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What Is Persistent Genital Arousal Disorder?

Medically Reviewed by Michael W. Smith, MD on May 17, 2021

In the bedroom, things happen in a certain order. You get sexually aroused because of what you feel, see, smell, touch, and hear. Your body responds with physical changes. You usually get mentally excited too.

But sometimes arousal can happen for no reason at all, just out of the blue. You may get excited and even have an orgasm when there’s nothing triggering the sexual feelings. These changes can be frustrating and long-lasting. This condition is called persistent genital arousal disorder.

What Is Persistent Genital Arousal Disorder?

Persistent general arousal disorder, or PGAD, is rare. You may also hear it called restless genital syndrome. It almost always affects women. Only a few cases have been reported in men.

With other arousal disorders you have trouble getting stimulated. With PGAD you’re excited suddenly and constantly. You can’t control your arousal. Even if you bring yourself to orgasm, the feelings return swiftly.

Persistent genital arousal disorder is different from hypersexuality, where you think about sex all the time or struggle to control your sexual behavior. With PGAD, you’re aroused even when you’re not thinking about sex.

Symptoms

Sexual arousal usually requires your senses to be engaged. You feel, hear, or see things that put you in the mood. But with PGAD, you become aroused even though there’s nothing triggering your desire.

Feelings of arousal include increased blood flow to the genital area, causing the clitoris to swell and the genital area to throb and pound. Vaginal secretions also increase. The feelings can last for hours, days, or even weeks.

Experiencing an orgasm can give some momentary relief, but the symptoms quickly return. The feelings can be so overwhelming it’s hard to even sit down or concentrate. You may also have pelvis, buttock, or leg pain.

Like any sexual issue, the condition can be upsetting. It can strain relationships. You may be too embarrassed to talk to your doctors about it. This can also lead to feelings of depression and anxiety.

Causes

Doctors are still working to learn all the possible causes of PGAD. It has been linked to:

  • Psychological concerns, including stress
  • Medication side effects, such as antidepressants
  • Genital infections
  • Pelvic issues
  • Hormonal changes, including stopping or starting hormone therapy after menopause

Recent research shows that nerves may play a role. In one study, several women with the condition had cysts (fluid-filled sacs) on their nerves near the base of their spine. Another had a spinal cord defect and another had a herniated disc.

Diagnosis

Your doctor will do a physical exam and a psychological evaluation. They’ll talk to you about your medical and sexual history and ask you about your symptoms.

You’ll usually have tests to check hormone levels in your blood. You’ll likely also get a special test that measures blood flow to your genitals before and after you’re aroused. One way your doctor might do this is with a tampon-sized device that uses light to measure the amount of blood circulating within your vaginal wall.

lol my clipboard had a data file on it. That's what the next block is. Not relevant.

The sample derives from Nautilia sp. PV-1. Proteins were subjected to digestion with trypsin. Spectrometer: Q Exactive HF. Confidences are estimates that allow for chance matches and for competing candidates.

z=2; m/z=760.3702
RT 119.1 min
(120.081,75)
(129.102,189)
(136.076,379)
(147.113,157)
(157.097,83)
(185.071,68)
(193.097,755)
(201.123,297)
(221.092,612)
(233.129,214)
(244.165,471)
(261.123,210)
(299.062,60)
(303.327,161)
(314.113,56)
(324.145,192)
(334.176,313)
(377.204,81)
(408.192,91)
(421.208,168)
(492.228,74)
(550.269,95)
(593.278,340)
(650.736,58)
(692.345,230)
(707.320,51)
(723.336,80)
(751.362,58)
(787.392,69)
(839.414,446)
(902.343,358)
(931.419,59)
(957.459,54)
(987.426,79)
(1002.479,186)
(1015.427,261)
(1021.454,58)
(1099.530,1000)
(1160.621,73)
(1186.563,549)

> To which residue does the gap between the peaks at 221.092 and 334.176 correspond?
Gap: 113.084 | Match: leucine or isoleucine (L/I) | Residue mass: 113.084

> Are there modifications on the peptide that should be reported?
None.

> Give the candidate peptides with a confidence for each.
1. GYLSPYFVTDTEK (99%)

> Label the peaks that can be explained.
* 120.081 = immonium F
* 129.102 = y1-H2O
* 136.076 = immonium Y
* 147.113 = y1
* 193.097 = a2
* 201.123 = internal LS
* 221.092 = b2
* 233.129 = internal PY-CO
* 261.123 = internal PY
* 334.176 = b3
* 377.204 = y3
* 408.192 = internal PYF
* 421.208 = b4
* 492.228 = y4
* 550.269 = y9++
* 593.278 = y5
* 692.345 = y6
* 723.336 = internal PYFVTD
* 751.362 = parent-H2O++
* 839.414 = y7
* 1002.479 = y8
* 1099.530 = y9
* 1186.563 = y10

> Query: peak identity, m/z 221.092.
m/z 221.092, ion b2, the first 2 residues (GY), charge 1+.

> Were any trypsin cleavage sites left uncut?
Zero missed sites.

You may also get tests like an EEG, CT scan, or MRI to look for neurological issues that could be causing your symptoms. The doctor will check for conditions like epilepsy, Tourette’s syndrome, restless legs syndrome, or overactive bladder.

A PGAD diagnosis is based on arousal that:

  • Lasts for hours, days, or longer and doesn’t go away easily
  • Doesn’t end with orgasms
  • Is intrusive or unwanted
  • Isn’t triggered by sexual activity
  • Causes distress

Treatment

If your doctor can pinpoint a specific cause, they’ll treat it. For example, you might need to have a cyst removed or stop taking a medication that’s causing your symptoms. If they aren’t sure of the exact cause, they’ll focus on managing your symptoms.

Treatments can include:

  • Pelvic massage
  • Mindfulness-based cognitive therapy
  • Biofeedback
  • Anxiety treatment, including therapy and antidepressants
  • Topical numbing medications
  • Ice or ice baths
  • Acupressure
  • Pain medications
  • Muscle relaxants
  • TENS (transcutaneous electrical nerve stimulation) unit
  • Anti-seizure medications

Outlook

Doctors are working to learn more about understanding causes and treatments. Sometimes just being diagnosed and knowing that your condition has a name can help with stress and uncertainty. Working with your doctor is the first step toward symptom relief and finding a cause.

Show Sources

SOURCES:

American Sexual Health Association: “Sexual Arousal Disorder.”

Alvarado Hospital Medical Center: “Persistent Genital Arousal Disorder (PGAD).”

Pain Reports: “Persistent genital arousal disorder: a special sense neuropathy.”

Massachusetts General  Hospital: “Study reveals insights on hidden sexual-arousal disorder.”

Neuropathy Commons: “Persistent Genital Arousal Disorder, aka PGAD.”

Journal of Sex and Marital Therapy: “Persistent sexual arousal syndrome: a newly discovered pattern of female sexuality.”

Indian Journal of Psychological Medicine: “Persistent Genital Arousal Disorder.”

Boston University School of Medicine: “Persistent Sexual Arousal Syndrome.”

Mayo Clinic: “Female sexual dysfunction.”

Merck Manual: “Sexual Arousal Disorders,” “Persistent Genital Arousal Disorder.”

The Institute for Sexual Medicine: “Persistent Genitial Arousal Disorder in Women (PGAD).”

Fertility and Sterility: “Physiologic Measures of Sexual Function in Women: A Review.”

The Journal of Sexual Medicine: “Persistent Genital Arousal Disorder: Characterization, Etiology, and Management.”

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